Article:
–> click here music and cinema
Yesterday, I went to the ”Cité de la musique” to visit an exhibition called ”Music and Cinema”, The Wedding of the Century”. Cinema was born in the 19th century and became, over the years, one of the most popular art forms in the world. During the same period, music developed and there was a crucial evolution in sound production and diffusion. The fact that both arts quickly transformed into a ”cultural business” explains that their relationship is an ancient, but also a complex one. The combination of music and cinema caused as many pleasures as disruptions, success and failures and without a doubt, as much passion as scornfulness.
The first French film music was written in 1912 by Camille Saint-Saëns for the movie ‘‘L’assassinat du duc de Guise”. Whereas cinema certainly made use of music, music made use of cinema at the same time. It is often due to a movie that the public discovers many masterpieces. Take, for instance, the images of the ”2001, A Space Odyssey” overture (Stanley Kubrick) or of ”Manhatten” (Woody Allen).
Michel Le Grand once said: ”La bonne musique de film doit autant servir le film que la musique”, and his statement still rings true today.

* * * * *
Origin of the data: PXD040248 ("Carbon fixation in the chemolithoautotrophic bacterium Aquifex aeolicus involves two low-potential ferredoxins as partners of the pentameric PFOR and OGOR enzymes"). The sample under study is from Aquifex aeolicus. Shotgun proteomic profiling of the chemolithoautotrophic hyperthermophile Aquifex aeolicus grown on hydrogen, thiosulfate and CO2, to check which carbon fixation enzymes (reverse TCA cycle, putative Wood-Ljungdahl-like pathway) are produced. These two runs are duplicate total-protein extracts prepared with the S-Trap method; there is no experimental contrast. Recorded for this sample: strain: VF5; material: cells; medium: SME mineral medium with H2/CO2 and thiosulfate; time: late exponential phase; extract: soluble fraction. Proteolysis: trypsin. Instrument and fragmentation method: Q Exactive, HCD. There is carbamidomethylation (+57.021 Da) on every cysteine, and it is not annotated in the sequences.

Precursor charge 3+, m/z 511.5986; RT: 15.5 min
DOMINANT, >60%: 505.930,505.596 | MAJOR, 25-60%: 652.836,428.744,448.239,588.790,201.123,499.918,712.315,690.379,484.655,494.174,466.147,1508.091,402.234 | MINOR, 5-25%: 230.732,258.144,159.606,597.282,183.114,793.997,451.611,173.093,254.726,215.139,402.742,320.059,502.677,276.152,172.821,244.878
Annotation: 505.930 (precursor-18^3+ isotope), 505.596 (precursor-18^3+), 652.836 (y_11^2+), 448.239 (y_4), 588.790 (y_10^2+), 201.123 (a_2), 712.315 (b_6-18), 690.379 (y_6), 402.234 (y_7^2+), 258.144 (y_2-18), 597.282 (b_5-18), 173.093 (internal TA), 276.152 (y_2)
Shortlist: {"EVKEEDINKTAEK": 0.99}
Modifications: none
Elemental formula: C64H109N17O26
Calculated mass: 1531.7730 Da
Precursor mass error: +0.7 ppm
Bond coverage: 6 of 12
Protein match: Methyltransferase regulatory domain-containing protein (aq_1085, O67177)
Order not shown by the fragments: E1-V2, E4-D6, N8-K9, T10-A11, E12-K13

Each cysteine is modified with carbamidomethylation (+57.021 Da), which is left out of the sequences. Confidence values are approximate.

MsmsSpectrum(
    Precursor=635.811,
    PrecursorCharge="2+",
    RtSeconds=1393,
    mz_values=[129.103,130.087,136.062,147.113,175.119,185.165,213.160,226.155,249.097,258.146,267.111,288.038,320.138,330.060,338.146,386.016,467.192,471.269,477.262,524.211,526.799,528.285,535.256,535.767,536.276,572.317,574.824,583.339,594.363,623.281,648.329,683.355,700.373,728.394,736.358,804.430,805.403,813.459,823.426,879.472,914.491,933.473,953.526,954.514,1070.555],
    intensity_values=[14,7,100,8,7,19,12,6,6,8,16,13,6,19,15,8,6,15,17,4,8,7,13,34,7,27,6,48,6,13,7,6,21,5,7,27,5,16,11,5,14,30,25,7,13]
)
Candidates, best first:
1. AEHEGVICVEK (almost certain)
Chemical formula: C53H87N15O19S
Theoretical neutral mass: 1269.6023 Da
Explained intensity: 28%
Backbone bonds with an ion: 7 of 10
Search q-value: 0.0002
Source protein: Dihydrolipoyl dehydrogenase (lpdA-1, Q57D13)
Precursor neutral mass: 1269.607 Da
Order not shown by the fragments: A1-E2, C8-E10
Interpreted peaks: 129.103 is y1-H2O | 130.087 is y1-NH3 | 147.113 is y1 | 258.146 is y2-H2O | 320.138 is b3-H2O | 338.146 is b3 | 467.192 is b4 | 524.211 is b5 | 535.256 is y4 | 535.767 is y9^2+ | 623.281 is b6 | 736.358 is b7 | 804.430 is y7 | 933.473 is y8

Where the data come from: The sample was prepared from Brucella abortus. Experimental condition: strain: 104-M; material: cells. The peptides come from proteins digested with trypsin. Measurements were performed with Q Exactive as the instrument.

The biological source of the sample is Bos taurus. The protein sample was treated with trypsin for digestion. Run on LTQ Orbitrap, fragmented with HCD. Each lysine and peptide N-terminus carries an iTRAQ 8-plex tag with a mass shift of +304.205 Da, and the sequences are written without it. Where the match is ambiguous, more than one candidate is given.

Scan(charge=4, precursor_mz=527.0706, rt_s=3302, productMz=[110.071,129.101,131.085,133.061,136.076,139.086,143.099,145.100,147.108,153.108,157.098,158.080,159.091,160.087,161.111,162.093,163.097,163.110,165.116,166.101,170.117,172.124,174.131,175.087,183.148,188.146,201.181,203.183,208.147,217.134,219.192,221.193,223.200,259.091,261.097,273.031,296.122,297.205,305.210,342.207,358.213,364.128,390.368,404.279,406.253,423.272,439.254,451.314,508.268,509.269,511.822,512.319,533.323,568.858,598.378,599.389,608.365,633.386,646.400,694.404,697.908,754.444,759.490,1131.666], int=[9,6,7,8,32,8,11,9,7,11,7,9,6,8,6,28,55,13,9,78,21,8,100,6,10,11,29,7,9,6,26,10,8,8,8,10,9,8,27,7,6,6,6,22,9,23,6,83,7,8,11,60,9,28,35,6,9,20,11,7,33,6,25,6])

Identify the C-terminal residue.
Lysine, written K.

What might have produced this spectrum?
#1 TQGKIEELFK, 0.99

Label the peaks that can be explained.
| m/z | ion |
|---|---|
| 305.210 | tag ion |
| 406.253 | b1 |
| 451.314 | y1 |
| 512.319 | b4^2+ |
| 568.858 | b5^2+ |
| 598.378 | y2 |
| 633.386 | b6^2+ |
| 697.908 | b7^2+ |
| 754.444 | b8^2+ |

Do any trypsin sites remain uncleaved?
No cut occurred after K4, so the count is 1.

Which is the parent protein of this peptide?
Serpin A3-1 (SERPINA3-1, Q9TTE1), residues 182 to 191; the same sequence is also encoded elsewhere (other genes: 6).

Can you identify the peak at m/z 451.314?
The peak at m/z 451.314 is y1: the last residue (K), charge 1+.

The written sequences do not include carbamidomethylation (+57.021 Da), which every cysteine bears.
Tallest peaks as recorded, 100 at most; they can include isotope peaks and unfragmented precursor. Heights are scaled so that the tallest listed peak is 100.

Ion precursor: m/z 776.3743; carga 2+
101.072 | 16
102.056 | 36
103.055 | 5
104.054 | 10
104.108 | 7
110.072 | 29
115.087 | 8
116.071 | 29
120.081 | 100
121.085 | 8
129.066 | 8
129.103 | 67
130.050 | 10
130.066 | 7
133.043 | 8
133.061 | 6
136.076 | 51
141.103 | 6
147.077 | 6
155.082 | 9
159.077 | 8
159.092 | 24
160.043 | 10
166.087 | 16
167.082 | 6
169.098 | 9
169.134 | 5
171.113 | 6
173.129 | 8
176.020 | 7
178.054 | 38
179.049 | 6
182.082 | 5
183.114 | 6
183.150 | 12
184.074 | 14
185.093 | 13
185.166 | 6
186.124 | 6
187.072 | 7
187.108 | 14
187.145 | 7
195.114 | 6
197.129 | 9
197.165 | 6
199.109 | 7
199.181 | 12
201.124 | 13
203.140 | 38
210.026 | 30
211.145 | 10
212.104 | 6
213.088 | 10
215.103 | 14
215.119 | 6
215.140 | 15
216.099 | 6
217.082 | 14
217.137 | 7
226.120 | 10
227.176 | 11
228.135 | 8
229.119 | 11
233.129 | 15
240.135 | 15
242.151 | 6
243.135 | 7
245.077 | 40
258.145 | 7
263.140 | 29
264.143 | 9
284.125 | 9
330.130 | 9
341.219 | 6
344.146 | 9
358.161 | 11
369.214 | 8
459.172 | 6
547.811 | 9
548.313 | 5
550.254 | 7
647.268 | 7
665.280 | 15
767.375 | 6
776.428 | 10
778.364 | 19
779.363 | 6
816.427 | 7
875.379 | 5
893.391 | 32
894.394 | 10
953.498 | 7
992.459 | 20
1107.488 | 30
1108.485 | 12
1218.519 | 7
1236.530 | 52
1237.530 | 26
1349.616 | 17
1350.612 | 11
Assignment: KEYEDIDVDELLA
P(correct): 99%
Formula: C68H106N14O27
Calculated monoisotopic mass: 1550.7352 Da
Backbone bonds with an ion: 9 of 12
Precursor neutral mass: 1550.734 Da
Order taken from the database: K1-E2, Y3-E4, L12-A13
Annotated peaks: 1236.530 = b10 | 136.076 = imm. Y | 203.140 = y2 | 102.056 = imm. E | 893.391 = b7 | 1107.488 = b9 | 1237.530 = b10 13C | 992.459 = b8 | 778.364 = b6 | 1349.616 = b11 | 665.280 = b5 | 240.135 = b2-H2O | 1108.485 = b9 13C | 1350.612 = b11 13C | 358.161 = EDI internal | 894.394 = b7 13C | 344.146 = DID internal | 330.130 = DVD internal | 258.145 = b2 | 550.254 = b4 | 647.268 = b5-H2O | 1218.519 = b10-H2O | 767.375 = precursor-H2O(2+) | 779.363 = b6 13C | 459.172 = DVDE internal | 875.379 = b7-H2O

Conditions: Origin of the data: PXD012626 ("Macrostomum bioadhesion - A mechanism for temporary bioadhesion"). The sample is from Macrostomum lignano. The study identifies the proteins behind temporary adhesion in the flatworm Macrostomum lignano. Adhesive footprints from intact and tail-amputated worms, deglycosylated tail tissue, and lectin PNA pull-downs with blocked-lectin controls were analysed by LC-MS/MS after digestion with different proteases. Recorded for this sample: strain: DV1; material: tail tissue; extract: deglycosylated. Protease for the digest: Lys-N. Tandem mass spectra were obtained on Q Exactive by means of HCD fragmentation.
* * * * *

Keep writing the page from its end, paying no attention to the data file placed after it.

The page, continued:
Hitchcock and Herrmann during the set of ”The Man who Knew Too Much”
The exhibition is not restricted to only music and cinema as separate entities. In fact, it shows us a lot about music in cinema. Musical dimensions actually intervene in every aspect of the realization of a movie. The initial script writing, the movie subject, as well as the post-production can be influenced and inspired by music.
The exhibition is greatly interactive, containing images, films, music, and even a mixing room. It is super fun to walk through. In my opinion, there isn’t a moment of dissatisfaction in the whole showing. In the end, I learned many different things about cinema even though I thought I already knew a lot. However, it appears I didn’t. The exhibition also reminds you of many movies that fell into oblivion. Exhibitions like this always remind me of certain good movies that I, personally, forgot about.
My advice: go and see the exhibit; it’s certainly worth it.